Called Acrodur Power 2750 X, the newest product in the line is designed for production of natural-fiber composites for lightweight automotive applications such as interior door panels or shelves. Unlike thermoplastic binders based on PP, it allows the use of up to 75% natural fibers in lightweight components, according to BASF. Karbstein said that the new thermoplastic grades allow cost-effective cold-press processing and short cycle times, while also achieving significant weight reduction (20% or more) vs. PP. The combination of compression and back-injection molding has further potential for design and strength/weight performance. Natural fibers bonded with Acrodur Power 2750 X can be processed using standard thermoplastic cold-forming methods and can be combined in a single process step with complex plastic elements such as reinforcing ribs or supports.

Perhaps a sign of its progress in the automotive market, this was the first year for the ACCE to feature a track dedicated to additive manufacturing/3D printing.
James Orrock, v.p. of FDM materials development for Stratasys, Minneapolis, showcased several examples of the company’s automotive rapid-prototyping capabilities. The company has worked with several OEMS on using additive manufacturing to create realistic headlamp prototypes, strong test fenders, and lightweight, ergonomic factory fixtures.

One example cited was a bumper fascia used to confirm exhaust-gas flow testing and layout. It was built from PC in five sections and then solvent bonded. The model took about 4.5 days’ run time in two Fortus 900mc FDM machines to print it, and the material cost was $3000.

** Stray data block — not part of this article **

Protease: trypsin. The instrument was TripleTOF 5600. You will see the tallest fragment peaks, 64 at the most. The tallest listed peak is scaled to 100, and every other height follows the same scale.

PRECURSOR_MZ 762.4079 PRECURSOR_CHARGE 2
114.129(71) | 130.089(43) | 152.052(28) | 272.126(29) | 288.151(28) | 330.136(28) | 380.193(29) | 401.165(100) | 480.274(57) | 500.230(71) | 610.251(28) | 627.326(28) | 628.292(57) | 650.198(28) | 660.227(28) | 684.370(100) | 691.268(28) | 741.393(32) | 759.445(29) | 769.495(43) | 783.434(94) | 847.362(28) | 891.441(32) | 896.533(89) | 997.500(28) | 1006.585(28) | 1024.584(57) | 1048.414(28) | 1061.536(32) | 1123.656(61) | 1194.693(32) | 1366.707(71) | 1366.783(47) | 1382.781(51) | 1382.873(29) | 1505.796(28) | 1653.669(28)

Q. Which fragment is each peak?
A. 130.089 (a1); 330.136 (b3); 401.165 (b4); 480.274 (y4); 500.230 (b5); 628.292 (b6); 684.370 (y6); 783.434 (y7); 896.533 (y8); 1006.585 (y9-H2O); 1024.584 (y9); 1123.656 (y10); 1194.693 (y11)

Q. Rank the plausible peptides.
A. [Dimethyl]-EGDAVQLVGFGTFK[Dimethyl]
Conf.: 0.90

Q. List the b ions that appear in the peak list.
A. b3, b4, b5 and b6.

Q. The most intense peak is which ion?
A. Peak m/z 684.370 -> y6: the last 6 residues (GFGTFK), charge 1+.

Stratasys also spoke of the “next generation” of 3D-printing composites. Combining carbon fiber and PEKK offers impressive physical properties in additive manufacturing, Orrock said. Early prototypes display not only good process compatibility, but impressive physical properties.

The room was packed for the presentation of Ellen Lee in materials and manufacturing research for Ford. While Ford has about 30 years of experience in 3D printing under its belt, Lee said the car maker is focused on going beyond the prototype level to the direct production of functional end-use parts. Recently, Ford developed a new, dedicated additive-manufacturing research program to explore the potential of new technologies to manufacture vehicle-ready parts.

Lee also revealed that Ford has partnered with Silicon Valley startup Carbon3D on using the company’s Continuous Liquid Interface Production (CLIP) technology. Last December, Ford began testing a pre-release version of Carbon3D’s first CLIP-based device. Ford says CLIP technology is allowing it to move more quickly from ideas to production. The automaker has already successfully applied the technology to current and future vehicle model designs, and is leveraging CLIP to research new automotive materials.